A software engineer collected salaries in the tech industry. Here’s her advice for employers.

Five stacks of coins placed from the shortest to the tallest one

The tech industry has disrupted how we hail cabs, couch-surf and even choose presidents. But it’s having a hard time shaking its wage gap problem.

Studies show that across industries, women are generally paid less than men. According to an analysis of median hourly earnings by the Pew Research Center, women earned 82% of what men did in 2017. Meanwhile, studies from the Department of Labor show that women are more likely to work in lower-paying jobs than men and tend to be underrepresented in higher-paying occupations.

According to the statistics portal Statista, the gender wage gap is a bit smaller in the tech industry, but still pervasive: On average, women in tech in the United States make 84% of what their male counterparts make. Google workers staged a walkout Thursday to protest pay inequity as well as the alleged repeated incidents of sexual harassment at the company.

Jackie Luo, a software engineer at Square, has made it her mission over the past seven months to collect salary numbers and job titles. In a recent Medium post, Luo revealed what she’s learned so far.

“Pay equity requires transparency,” Luo wrote, “so I’m revealing what I know.”

According to data Luo collected, the average software engineer garners a salary that can reach six figures: Early-career engineers earn an annual base pay of roughly $98,000, Luo found, while managers make closer to $300,000 before stock options and bonuses. Unsurprisingly, average earnings were higher in California than they were nationwide.

In an interview with Mic, Luo said the responses were “revealing.”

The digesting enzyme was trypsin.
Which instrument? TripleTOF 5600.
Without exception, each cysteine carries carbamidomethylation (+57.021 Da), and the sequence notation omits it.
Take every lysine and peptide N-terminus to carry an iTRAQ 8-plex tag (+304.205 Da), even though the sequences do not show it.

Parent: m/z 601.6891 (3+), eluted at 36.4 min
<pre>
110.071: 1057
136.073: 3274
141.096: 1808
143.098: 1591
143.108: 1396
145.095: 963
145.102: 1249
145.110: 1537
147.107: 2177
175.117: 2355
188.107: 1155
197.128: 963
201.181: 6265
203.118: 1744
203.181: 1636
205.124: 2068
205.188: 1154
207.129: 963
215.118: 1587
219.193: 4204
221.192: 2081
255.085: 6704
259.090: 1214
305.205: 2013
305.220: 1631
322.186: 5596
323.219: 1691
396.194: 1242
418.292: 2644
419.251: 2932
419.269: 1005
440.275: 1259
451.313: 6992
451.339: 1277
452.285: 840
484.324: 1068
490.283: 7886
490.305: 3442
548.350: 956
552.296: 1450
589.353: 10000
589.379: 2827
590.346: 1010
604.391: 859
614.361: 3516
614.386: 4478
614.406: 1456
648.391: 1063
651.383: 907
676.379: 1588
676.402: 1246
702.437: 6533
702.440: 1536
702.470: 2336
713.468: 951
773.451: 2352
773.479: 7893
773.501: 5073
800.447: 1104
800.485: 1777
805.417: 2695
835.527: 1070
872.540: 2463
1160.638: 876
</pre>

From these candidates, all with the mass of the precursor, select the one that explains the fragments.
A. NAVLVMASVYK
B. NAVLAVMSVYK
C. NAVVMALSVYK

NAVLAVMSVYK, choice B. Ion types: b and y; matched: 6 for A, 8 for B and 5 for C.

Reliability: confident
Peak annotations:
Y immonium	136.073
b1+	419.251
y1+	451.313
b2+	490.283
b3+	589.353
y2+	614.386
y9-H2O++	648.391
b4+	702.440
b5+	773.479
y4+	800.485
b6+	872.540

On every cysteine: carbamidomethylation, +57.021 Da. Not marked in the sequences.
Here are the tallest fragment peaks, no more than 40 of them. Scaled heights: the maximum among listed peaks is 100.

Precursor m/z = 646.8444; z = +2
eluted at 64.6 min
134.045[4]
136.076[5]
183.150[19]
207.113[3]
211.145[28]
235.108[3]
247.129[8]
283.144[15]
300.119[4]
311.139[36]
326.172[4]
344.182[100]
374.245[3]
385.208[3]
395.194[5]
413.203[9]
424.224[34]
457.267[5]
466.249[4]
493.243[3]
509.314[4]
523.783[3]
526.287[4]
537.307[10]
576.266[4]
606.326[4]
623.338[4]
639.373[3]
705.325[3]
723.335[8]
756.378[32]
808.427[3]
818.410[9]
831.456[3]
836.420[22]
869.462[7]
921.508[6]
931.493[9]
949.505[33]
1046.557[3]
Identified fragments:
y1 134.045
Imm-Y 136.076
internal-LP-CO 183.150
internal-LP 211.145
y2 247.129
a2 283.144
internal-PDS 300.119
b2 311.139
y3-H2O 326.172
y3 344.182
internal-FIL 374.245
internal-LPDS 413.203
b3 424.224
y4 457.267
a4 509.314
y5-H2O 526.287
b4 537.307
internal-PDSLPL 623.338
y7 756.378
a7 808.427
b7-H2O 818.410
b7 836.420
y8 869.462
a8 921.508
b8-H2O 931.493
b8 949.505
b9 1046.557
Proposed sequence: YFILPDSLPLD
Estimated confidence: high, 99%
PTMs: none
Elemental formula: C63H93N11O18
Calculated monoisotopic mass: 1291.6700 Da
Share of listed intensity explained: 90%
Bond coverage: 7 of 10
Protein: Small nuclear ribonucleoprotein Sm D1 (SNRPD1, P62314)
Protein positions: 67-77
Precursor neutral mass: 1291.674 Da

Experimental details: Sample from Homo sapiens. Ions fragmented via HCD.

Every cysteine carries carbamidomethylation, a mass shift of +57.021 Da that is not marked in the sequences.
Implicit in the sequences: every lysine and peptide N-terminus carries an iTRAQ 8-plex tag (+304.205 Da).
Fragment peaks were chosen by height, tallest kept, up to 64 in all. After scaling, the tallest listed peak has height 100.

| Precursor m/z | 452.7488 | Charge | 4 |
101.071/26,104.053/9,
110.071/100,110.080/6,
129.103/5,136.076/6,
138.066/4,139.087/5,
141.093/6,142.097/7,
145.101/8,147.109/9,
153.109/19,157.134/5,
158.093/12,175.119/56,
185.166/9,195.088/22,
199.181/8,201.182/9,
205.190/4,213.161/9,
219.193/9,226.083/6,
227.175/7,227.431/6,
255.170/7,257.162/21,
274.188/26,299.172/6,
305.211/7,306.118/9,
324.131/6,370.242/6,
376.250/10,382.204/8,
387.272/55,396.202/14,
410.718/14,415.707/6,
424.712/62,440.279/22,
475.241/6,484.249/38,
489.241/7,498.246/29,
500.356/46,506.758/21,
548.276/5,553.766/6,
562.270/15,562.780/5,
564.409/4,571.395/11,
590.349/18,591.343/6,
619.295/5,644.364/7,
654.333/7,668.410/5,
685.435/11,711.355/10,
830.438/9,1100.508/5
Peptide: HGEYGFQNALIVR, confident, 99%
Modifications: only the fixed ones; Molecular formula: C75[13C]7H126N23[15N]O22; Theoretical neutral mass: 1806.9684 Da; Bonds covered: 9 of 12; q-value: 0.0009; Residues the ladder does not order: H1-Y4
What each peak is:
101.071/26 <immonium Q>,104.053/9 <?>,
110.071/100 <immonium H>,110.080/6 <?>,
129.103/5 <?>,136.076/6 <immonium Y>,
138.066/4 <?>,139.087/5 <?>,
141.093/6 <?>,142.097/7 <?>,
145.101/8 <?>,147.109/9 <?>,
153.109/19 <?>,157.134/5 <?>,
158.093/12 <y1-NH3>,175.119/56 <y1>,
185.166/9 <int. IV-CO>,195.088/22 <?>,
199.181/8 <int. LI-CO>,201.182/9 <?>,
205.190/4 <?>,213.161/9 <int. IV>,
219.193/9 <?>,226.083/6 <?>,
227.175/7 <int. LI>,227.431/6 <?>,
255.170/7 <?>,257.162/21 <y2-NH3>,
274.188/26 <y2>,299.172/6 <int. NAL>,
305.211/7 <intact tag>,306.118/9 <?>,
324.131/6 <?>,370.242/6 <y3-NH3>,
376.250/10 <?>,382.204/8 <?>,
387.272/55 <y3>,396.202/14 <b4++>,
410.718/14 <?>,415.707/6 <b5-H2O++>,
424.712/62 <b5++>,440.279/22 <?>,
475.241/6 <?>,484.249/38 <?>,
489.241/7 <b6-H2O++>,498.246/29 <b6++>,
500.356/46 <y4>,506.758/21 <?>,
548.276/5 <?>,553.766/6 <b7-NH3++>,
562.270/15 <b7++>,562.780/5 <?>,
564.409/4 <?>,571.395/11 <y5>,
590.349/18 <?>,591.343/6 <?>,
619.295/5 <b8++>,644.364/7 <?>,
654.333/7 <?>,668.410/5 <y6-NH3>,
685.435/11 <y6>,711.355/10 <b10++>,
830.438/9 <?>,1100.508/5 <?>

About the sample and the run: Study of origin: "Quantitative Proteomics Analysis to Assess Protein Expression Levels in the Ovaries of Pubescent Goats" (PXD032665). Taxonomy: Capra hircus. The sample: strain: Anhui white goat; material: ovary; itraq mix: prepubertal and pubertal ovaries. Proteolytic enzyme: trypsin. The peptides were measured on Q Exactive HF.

“It was interesting seeing men’s career trajectories and how they’re paid over the course of their career,” Luo said. “It shows how their current salary number really is a product of big amounts that came before it. Without that context, it just looks like this person gets paid way more for their role.”

Luo also noticed a difference in how she handled job offers compared to men.

“Hearing how people negotiate has been interesting,” Luo said. “I rarely negotiated job offers but I’ve seen that many people who submitted have. In one case, a woman I spoke with told a recruiter their desired number and the company met her at that number. When she told a friend, a white man in tech, the number they agreed upon, he told her she needed to go back and ask them for more money.”

Mind the gap

The gender wage gap, of course, extends beyond the tech industry. Some studies show women are less likely overall to ask for additional compensation in the offer stage. Other studies show women do try to negotiate as often as men, but don’t always get the compensation they seek.

According to PayScale’s “Raise Anatomy” report, women are generally less comfortable when it comes to negotiating salaries.

“There’s a much bigger gap between men’s comfort level with negotiating salary and women’s,” Lydia Frank, vice president at PayScale, said in a phone interview. “Men had slightly higher rates of getting a raise before they had to ask.”

PayScale’s study also noted other anomalies, like how men of color were 25% less likely than white men to receive a raise.

Frank attributed the issue of women neglecting to ask for more money to subconscious bias.

“Unfortunately, we have these societal norms that dictate what it means to be feminine and a woman,” Frank said. “A lot of what we expect can influence how we feel when a woman may be more aggressive about asking for higher pay. Studies show that when women negotiate for themselves, they tend to be penalized for it by both men and women.”

What employers should be doing

Frank stressed that it’s not a woman’s job to prove they deserve to be paid as much as their male colleagues. Rather, companies should take steps to shrink the wage gap prior to the hiring stage, she said.

“Price the job, not the person,” Frank added. “It’s important to do the homework around what that role will cost in the market and what your organization is willing to pay for that position.”

Frank also recommended that employers take career trajectory out of the equation.

“Fortunately, we’ve already seen some states [like New York and California] outlaw talks about salary history when negotiating job offers,” Frank said. “One [other] metric to keep an eye on is promotion velocity. Look at how quickly people are moving forward and examine what groups might be advancing more slowly.”

Frank advised employers to not only examine who is moving up the ladder but also to evaluate how a potential employee’s role and and salary are determined. Ultimately, a standardized process should pay off.